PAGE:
2. ^ a b Halafoff, Anna; Weng, Enqi (2020-10-13). "COVID-19 and "(con)spirituality"". ABC News. Retrieved 2021-01-18.
  3. ^ a b c d e Dyrendal, Asbjørn (2015). "Norwegian 'Conspirituality' A Brief Sketch". In James Lewis (ed.). Handbook of Nordic new religions. Boston: Brill. pp. 268–290. ISBN 978-90-04-29244-4. OCLC 910964138.
  4. ^ a b c Ward, Charlotte; Voas, David (2011-01-01). "The Emergence of Conspirituality". Journal of Contemporary Religion. 26 (1): 103–121. doi:10.1080/13537903.2011.539846. S2CID 143742975.
  5. ^ a b c "The pandemic has provided fertile conditions for conspiracy theories and "conspirituality" in Australia". ABC Australia. October 13, 2020. Retrieved July 17, 2021.
  6. ^ a b Lewis, J.R.; Tollefsen, I.B. (2016). The Oxford Handbook of New Religious Movements: Volume II. Oxford Handbooks. Oxford University Press. p. 256. ISBN 978-0-19-061152-1. Retrieved July 17, 2021.
  7. ^ a b c Meltzer, Marisa (March 29, 2021). "QAnon's Unexpected Roots in New Age Spirituality". The Washington Post Magazine. Retrieved July 17, 2021.
  8. ^ a b c McKeen, Alex (February 27, 2021). "The rise of 'conspirituality'". The Toronto Star. ProQuest 2493855989.
  9. ^ Thejls, Sara Møldrup (2015). "MISA and Natha". In James Lewis (ed.). Handbook of Nordic new religions. Boston: Brill. pp. 62–76. ISBN 978-90-04-29244-4. OCLC 910964138.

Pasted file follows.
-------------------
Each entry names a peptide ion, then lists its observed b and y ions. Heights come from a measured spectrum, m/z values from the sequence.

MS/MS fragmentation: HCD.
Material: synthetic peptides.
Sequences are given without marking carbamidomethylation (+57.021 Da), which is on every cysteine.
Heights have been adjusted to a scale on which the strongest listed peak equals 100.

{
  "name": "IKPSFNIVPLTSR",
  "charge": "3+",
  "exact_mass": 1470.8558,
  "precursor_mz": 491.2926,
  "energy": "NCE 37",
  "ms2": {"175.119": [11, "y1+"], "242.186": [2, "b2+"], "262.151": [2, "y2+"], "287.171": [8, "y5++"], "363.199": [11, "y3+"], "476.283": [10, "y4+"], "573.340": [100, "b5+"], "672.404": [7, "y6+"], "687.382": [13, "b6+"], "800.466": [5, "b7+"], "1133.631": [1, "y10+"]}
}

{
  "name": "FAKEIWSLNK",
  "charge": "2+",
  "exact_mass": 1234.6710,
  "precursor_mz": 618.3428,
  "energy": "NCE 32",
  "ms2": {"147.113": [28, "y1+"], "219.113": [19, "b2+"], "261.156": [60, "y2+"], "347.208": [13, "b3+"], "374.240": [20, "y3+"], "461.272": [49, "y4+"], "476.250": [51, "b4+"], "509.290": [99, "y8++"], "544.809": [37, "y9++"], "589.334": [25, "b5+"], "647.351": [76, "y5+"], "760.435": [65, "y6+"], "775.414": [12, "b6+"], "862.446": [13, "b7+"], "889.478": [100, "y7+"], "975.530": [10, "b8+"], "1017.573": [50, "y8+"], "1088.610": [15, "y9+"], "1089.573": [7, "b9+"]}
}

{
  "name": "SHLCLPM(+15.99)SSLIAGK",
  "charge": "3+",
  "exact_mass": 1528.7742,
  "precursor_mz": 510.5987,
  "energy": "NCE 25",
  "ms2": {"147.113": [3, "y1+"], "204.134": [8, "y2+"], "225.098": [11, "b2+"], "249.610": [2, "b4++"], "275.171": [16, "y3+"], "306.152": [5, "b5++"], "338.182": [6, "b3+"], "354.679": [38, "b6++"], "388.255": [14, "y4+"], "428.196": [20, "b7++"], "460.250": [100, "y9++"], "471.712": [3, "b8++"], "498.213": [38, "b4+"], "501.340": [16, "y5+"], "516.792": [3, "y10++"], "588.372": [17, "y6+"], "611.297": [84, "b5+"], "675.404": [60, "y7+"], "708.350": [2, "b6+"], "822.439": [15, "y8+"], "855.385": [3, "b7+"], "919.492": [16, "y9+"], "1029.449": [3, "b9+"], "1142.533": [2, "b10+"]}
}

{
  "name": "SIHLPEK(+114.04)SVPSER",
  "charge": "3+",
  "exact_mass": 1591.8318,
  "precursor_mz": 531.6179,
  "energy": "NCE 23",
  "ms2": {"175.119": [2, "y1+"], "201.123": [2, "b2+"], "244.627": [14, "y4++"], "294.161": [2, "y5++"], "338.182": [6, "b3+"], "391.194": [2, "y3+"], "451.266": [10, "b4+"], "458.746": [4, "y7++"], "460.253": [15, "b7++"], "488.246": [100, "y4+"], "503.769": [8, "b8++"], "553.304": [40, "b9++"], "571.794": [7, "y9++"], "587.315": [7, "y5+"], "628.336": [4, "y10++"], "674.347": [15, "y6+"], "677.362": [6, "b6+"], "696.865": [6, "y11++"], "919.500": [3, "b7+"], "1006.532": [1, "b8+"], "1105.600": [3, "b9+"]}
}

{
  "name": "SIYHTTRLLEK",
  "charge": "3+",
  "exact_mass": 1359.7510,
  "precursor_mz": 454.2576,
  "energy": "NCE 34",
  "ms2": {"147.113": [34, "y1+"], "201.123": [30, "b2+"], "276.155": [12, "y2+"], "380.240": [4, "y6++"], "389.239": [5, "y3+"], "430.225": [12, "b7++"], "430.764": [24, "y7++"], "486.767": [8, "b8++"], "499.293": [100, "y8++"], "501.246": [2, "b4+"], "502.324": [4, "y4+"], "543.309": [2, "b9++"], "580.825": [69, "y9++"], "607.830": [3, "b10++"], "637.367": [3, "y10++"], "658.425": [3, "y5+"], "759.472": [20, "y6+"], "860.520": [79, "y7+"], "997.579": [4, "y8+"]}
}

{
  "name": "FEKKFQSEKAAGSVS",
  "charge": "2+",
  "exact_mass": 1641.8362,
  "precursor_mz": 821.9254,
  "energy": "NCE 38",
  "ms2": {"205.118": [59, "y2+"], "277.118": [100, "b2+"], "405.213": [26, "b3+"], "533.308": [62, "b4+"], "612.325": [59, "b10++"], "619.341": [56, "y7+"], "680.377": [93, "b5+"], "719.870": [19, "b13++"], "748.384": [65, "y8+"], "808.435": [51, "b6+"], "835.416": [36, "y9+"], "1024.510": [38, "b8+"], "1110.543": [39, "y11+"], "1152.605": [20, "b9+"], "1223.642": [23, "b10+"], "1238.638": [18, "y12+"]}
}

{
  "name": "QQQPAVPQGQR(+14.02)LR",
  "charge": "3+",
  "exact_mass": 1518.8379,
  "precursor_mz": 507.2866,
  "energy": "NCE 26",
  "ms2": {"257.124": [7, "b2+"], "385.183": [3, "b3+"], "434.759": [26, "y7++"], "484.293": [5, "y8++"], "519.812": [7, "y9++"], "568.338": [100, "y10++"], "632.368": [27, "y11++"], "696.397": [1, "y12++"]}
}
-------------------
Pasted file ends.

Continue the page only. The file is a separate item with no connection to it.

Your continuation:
10. ^ Roose, Kevin (September 15, 2020). "Yoga Teachers Take On QAnon". The New York Times. Retrieved July 17, 2021.
  11. ^ "Why are women more hesitant to get the Covid-19 vaccine?". The Irish Times. Retrieved July 17, 2021.
  12. ^ Benjakob, Omer (April 21, 2021). "Iranian Accounts, Russian Tactics and Q". Haaretz. Retrieved July 17, 2021.
  13. ^ Phillips, Charlie (April 16, 2021). "Podcasts of the week". The Guardian. Retrieved July 17, 2021.
  14. ^ Bernard, Nathan; O'Brien, Andy (2020-11-09). "Dr. No". Mainer. Archived from the original on 2020-11-09. Retrieved 2021-02-17.
  15. ^ Jerry, Jonathan (2020-11-19). "The Clown Prince of Wellness". Office for Science and Society. Retrieved 2021-01-18.